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How China Turned a Prize-Winning iPhone Hack Against the Uyghurs

Fri, 2021-05-07 00:02
An attack that targeted Apple devices was used to spy on China's Muslim minority -- and US officials claim it was developed at the country's top hacking competition. An anonymous reader shares an excerpt from an MIT Technology Review article: The Tianfu Cup offered prizes that added up to over a million dollars. [It was held in November 2018, shortly after the Chinese banned cybersecurity researchers from attending overseas hacking competitions.] The $200,000 top prize went to Qihoo 360 researcher Qixun Zhao, who showed off a remarkable chain of exploits that allowed him to easily and reliably take control of even the newest and most up-to-date iPhones. From a starting point within the Safari web browser, he found a weakness in the core of the iPhones operating system, its kernel. The result? A remote attacker could take over any iPhone that visited a web page containing Qixun's malicious code. It's the kind of hack that can potentially be sold for millions of dollars on the open market to give criminals or governments the ability to spy on large numbers of people. Qixun named it "Chaos." Two months later, in January 2019, Apple issued an update that fixed the flaw. There was little fanfare—just a quick note of thanks to those who discovered it. But in August of that year, Google published an extraordinary analysis into a hacking campaign it said was "exploiting iPhones en masse." Researchers dissected five distinct exploit chains they'd spotted "in the wild." These included the exploit that won Qixun the top prize at Tianfu, which they said had also been discovered by an unnamed "attacker." The Google researchers pointed out similarities between the attacks they caught being used in the real world and Chaos. What their deep dive omitted, however, were the identities of the victims and the attackers: Uyghur Muslims and the Chinese government. Shortly after Google's researchers noted the attacks, media reports connected the dots: the targets of the campaign that used the Chaos exploit were the Uyghur people, and the hackers were linked to the Chinese government. Apple published a rare blog post that confirmed the attack had taken place over two months: that is, the period beginning immediately after Qixun won the Tianfu Cup and stretching until Apple issued the fix. MIT Technology Review has learned that United States government surveillance independently spotted the Chaos exploit being used against Uyghurs, and informed Apple. (Both Apple and Google declined to comment on this story.) The Americans concluded that the Chinese essentially followed the "strategic value" plan laid out by Qihoo's Zhou Hongyi; that the Tianfu Cup had generated an important hack; and that the exploit had been quickly handed over to Chinese intelligence, which then used it to spy on Uyghurs. The US collected the full details of the exploit used to hack the Uyghurs, and it matched Tianfu's Chaos hack, MIT Technology Review has learned. (Google's in-depth examination later noted how structurally similar the exploits are.) The US quietly informed Apple, which had already been tracking the attack on its own and reached the same conclusion: the Tianfu hack and the Uyghur hack were one and the same. The company prioritized a difficult fix.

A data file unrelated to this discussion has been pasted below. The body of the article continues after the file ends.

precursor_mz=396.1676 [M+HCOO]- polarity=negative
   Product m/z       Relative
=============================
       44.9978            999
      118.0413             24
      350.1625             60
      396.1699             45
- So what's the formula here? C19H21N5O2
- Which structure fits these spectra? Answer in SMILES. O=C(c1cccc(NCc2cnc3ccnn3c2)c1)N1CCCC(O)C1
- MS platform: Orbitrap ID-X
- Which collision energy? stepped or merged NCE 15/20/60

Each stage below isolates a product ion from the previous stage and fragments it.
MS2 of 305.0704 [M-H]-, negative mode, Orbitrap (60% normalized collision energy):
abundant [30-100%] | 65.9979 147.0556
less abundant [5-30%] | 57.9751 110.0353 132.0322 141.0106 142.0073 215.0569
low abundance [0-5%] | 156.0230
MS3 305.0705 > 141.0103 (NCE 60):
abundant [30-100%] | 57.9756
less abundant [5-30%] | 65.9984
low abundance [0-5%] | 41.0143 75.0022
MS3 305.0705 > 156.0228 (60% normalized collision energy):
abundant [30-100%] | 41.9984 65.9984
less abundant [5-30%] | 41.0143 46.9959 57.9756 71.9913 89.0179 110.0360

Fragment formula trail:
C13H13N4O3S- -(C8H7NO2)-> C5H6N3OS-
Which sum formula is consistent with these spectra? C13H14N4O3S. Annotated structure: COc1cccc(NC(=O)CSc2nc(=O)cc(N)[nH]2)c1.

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Categories: Linux fréttir

Coinbase To Close San Francisco Offices For Good, Will Have No Headquarters

Thu, 2021-05-06 23:20
The biggest U.S. cryptocurrency exchange, Coinbase, has announced it will close its San Francisco offices for good. SFGate reports: The company -- founded in June 2012 by former Airbnb engineer Brian Armstrong -- has had a speedy rise to the top in the nascent crypto industry, though its practices have also sometimes stoked controversy. [...] Coinbase's 1,200 employees are now decentralizing, and the company will no longer have a physical headquarters at all. The announcement on Twitter on Wednesday that the company's Market Street offices would shutter next year wasn't a total shock. A year ago, Armstrong announced the company would be "remote first" and not have a specific headquarters. Coinbase say they will instead offer some smaller offices elsewhere, but didn't give details. "Closing our SF office is an important step in ensuring no office becomes an unofficial HQ and will mean career outcomes are based on capability and output rather than location," the company said in a statement. "Instead, we will offer a network of smaller offices for our employees to work from if they choose to."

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Microsoft Is Finally Ditching Its Windows 95-Era Icons

Thu, 2021-05-06 22:40